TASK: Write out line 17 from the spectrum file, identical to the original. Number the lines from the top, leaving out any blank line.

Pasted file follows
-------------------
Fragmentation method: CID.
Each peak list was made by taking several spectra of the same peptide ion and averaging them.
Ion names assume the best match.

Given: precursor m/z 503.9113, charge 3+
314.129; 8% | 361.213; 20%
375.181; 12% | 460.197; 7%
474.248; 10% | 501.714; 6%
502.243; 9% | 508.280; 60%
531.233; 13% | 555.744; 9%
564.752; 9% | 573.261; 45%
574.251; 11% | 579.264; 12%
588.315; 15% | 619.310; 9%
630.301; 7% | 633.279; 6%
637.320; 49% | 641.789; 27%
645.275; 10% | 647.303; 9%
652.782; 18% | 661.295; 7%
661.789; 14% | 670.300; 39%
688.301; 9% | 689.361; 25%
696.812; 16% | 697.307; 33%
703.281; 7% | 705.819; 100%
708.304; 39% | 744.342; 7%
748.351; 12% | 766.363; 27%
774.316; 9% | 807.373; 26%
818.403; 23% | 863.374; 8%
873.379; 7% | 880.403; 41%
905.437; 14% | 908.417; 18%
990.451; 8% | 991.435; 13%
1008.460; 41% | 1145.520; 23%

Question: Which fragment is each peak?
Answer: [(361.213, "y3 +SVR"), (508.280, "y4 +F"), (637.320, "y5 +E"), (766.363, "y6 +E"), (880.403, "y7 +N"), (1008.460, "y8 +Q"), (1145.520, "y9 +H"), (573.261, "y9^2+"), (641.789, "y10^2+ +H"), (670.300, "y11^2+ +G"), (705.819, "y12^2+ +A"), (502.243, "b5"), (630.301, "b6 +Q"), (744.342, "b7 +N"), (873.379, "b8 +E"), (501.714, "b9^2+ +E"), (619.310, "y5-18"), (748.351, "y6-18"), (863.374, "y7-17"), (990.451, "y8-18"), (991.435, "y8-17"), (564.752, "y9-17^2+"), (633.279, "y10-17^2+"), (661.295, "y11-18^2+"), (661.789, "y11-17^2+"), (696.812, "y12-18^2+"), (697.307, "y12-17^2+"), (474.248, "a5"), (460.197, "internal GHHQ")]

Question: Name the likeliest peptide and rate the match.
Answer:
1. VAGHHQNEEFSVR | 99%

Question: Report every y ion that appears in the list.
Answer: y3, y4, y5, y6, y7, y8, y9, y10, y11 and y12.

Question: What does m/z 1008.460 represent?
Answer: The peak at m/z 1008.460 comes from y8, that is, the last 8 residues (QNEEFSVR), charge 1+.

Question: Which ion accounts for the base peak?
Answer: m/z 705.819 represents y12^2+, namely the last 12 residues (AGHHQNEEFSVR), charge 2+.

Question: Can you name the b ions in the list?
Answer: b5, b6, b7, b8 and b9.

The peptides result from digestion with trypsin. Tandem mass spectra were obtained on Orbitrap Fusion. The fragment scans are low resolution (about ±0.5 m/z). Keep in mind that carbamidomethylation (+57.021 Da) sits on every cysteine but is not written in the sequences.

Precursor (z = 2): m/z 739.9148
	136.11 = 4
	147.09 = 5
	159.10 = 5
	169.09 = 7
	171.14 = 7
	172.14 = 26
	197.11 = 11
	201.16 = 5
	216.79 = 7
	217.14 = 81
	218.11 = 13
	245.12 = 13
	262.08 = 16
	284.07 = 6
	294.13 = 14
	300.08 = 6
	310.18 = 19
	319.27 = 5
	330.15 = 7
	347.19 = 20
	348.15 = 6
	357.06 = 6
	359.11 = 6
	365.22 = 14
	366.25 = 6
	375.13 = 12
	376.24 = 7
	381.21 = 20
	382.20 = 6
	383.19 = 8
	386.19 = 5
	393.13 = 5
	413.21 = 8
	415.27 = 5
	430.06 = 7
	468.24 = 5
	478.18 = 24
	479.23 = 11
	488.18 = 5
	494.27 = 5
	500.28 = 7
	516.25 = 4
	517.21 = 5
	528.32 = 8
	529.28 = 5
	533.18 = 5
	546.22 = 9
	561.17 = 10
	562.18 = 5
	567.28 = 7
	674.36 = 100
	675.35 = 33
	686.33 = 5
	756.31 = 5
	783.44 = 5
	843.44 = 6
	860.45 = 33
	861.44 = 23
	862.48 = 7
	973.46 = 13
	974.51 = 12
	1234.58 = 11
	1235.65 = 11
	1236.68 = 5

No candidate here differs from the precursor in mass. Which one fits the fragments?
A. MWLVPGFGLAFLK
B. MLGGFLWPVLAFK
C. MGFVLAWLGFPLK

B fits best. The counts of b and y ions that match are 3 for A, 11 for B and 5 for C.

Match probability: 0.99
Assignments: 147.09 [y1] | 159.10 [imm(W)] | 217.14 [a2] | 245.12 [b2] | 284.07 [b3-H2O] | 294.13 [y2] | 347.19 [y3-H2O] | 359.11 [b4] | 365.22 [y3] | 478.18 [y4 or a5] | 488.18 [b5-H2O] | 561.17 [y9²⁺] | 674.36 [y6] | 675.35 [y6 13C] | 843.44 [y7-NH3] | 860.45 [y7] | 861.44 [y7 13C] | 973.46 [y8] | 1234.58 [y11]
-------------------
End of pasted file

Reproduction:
661.789; 14% | 670.300; 39%